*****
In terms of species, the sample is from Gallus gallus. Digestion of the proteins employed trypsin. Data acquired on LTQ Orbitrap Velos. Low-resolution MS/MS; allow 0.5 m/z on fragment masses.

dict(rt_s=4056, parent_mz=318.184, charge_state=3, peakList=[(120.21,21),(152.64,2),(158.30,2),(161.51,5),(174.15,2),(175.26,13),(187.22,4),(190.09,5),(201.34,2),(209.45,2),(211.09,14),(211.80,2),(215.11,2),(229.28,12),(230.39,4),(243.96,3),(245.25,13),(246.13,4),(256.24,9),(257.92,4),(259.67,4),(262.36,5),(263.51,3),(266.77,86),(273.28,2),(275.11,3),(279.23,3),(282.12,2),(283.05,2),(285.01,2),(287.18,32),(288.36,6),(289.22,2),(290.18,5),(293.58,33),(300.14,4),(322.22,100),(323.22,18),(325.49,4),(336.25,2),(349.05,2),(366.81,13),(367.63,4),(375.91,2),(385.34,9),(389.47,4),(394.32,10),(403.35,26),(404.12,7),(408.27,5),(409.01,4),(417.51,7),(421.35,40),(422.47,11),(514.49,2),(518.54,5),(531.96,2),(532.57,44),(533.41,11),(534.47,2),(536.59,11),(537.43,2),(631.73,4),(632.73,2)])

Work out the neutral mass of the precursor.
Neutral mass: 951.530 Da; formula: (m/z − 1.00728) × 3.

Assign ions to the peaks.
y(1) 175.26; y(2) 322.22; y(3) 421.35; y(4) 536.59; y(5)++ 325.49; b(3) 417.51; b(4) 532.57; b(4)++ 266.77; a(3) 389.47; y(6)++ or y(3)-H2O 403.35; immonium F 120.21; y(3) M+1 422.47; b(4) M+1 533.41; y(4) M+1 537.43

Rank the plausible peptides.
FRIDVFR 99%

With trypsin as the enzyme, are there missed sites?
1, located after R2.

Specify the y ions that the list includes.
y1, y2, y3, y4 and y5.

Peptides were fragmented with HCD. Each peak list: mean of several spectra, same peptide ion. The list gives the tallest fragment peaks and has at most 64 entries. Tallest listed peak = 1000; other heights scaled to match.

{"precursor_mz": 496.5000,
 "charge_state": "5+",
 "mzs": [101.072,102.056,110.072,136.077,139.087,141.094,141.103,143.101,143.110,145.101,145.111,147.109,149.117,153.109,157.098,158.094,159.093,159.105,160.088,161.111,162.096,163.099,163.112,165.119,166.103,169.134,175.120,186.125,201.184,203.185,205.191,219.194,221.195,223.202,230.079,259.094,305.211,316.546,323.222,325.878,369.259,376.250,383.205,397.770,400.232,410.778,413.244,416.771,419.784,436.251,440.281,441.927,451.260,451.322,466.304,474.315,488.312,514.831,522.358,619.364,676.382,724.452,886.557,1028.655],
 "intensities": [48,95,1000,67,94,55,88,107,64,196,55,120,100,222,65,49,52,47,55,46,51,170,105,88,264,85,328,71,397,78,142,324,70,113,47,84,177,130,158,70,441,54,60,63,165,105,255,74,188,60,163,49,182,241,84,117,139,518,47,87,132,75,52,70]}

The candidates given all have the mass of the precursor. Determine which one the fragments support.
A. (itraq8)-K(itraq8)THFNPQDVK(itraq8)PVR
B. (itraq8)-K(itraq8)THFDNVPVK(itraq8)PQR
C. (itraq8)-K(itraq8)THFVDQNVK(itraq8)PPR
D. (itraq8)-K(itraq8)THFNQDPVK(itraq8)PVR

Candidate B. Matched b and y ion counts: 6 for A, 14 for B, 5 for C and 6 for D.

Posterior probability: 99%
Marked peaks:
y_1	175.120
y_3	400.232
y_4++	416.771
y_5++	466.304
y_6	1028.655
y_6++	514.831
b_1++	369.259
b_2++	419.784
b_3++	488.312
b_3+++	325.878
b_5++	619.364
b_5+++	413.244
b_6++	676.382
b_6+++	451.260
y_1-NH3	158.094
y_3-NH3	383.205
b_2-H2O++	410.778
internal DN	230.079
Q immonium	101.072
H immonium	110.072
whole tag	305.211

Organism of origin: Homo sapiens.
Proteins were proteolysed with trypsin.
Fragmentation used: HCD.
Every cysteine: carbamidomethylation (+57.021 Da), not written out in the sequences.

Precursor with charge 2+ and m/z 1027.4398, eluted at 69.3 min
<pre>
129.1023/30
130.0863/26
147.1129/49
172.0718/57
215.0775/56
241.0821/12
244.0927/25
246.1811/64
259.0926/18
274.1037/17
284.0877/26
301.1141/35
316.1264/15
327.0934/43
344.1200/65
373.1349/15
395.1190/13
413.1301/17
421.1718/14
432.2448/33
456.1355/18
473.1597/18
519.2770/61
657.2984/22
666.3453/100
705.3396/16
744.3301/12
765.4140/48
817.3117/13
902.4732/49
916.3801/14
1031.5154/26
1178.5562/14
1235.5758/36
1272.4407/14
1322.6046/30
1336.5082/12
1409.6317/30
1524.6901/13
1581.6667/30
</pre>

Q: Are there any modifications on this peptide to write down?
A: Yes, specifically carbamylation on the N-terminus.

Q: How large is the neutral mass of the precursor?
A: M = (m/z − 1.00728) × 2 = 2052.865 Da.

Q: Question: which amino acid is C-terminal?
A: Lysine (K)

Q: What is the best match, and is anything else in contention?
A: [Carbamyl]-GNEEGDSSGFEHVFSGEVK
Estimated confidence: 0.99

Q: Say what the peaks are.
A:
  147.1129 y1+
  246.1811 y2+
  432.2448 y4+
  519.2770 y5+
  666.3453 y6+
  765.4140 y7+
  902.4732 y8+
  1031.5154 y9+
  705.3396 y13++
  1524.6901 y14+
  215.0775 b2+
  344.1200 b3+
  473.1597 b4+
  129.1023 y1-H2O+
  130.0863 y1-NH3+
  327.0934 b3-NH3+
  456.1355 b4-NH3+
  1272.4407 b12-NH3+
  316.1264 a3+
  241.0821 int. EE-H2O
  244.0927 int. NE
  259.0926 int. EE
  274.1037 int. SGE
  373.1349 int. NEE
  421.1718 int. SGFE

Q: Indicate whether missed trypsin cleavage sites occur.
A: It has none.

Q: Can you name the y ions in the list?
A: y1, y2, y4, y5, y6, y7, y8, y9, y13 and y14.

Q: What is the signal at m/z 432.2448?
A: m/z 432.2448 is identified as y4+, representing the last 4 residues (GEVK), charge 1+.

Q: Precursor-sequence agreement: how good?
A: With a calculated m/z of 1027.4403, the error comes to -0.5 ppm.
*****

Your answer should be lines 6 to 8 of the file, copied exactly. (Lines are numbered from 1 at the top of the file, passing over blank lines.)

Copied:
y(1) 175.26; y(2) 322.22; y(3) 421.35; y(4) 536.59; y(5)++ 325.49; b(3) 417.51; b(4) 532.57; b(4)++ 266.77; a(3) 389.47; y(6)++ or y(3)-H2O 403.35; immonium F 120.21; y(3) M+1 422.47; b(4) M+1 533.41; y(4) M+1 537.43

Rank the plausible peptides.
FRIDVFR 99%